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I have no university degree in chemistry and I’m curious about some examples - explained with the applicable rules (or the exception from the existing rules) - for the following statements (from this answer):

  • If fluoride is oxidized, it loses an single electron.
  • If fluoride acts as a base and donates a pair of electrons, it shares a pair of electrons.

Now, what are some examples of

  • oxidation of fluoride?
  • fluoride acting as a base?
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As far as I think Fluorine ($\ce{F2}$) is the strongest oxidising agent, as the standard reduction potential for the conversion $\ce{F2 + 2e- -> 2F- }$ is very highly positive i.e. $E^0_{F_2/F^-} = + 2.87 V$. If you have any other species which have even more positive reduction potential than this, then only oxidation of $\ce{F-}$ is observed i.e. the reverse reaction occurs. But such species are very rare and thus generally oxidation of fluorides are not observed.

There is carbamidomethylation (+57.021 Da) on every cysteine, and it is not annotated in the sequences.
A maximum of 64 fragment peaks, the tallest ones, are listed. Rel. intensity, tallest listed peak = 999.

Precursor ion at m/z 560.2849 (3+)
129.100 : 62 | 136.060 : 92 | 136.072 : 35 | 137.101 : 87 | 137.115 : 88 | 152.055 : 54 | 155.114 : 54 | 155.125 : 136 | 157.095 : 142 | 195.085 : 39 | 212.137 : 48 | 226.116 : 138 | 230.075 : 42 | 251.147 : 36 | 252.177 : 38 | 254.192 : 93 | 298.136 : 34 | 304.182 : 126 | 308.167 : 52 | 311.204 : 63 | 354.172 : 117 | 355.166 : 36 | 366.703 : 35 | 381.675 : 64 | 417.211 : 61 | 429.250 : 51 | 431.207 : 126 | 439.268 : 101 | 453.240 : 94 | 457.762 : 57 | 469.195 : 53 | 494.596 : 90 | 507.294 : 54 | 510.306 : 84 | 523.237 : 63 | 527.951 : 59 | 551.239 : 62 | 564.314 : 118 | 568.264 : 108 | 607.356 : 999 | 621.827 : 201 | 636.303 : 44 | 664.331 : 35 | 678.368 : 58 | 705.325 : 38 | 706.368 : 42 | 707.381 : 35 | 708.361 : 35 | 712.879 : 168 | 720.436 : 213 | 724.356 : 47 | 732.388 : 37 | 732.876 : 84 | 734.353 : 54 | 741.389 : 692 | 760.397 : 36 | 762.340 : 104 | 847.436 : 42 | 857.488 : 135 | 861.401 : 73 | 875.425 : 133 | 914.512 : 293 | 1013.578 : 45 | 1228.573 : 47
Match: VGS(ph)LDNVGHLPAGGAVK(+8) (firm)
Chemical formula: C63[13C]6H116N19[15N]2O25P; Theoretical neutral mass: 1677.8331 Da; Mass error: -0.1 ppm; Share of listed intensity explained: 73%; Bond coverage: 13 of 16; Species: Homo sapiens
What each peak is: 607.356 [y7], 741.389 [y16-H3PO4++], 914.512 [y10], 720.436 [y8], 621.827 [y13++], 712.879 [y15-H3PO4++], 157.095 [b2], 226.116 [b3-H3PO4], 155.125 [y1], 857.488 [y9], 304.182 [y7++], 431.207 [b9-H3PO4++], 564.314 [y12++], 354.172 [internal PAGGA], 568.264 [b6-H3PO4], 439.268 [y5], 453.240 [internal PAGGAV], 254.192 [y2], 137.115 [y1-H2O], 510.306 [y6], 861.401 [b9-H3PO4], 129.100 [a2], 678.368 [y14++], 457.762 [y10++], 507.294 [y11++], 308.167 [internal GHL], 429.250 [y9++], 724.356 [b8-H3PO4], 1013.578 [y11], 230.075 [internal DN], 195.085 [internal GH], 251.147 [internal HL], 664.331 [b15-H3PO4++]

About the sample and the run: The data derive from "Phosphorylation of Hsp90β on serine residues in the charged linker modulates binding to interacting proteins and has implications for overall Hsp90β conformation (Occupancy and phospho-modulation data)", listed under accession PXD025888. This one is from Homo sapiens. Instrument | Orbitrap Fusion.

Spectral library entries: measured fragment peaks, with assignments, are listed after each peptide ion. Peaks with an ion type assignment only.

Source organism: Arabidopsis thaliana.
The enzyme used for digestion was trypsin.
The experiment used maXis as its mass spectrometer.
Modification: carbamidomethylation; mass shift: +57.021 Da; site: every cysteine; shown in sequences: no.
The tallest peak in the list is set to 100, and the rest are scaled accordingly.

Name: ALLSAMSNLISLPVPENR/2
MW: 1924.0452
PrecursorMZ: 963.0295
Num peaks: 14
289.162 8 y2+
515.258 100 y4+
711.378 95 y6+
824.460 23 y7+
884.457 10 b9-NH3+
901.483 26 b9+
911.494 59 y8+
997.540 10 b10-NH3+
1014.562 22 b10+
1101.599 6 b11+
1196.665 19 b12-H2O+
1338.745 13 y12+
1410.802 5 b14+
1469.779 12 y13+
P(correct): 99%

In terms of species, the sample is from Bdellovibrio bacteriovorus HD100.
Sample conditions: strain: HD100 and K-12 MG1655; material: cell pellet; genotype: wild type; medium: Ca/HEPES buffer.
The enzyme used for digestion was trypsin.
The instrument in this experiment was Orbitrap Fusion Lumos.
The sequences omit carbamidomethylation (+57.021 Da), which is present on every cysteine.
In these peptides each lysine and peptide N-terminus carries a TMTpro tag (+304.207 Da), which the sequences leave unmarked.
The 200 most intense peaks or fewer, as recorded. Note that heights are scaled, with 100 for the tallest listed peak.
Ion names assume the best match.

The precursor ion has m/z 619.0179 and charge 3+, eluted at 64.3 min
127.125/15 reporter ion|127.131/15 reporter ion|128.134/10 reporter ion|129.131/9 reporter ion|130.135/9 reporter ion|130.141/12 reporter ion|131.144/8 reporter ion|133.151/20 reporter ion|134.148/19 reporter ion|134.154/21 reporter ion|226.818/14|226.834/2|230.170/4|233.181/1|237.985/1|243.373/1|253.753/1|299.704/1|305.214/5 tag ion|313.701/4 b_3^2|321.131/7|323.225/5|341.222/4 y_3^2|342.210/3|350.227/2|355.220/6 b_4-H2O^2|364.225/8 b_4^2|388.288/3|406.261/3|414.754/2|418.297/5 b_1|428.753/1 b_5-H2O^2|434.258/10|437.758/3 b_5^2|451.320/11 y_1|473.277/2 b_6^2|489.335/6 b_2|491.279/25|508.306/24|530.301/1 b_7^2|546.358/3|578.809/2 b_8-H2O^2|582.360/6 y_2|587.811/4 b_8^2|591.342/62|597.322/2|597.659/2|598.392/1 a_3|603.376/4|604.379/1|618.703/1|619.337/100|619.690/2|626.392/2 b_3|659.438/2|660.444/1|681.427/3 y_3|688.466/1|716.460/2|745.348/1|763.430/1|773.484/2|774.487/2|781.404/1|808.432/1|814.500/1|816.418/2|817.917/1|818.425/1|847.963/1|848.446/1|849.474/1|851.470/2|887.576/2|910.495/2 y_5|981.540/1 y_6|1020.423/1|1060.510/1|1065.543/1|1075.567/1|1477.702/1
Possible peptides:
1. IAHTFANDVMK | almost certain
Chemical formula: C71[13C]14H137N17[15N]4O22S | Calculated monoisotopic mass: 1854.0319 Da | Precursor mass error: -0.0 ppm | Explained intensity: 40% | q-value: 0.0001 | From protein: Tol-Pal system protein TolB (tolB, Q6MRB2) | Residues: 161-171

You can surely have examples of Fluorides acting as Lewis base. For example, if you react $\ce{KF}$( basically $\ce{K+F-} $ ) with Antimony pentafluoride ($\ce{SbF5}$), $\ce{F- } $ will donate i ts lone pair to $\ce{Sb}$ and then they will form the compound $\ce{K+ SbF6-}$. This is a classic example of fluoride acting as lewis base.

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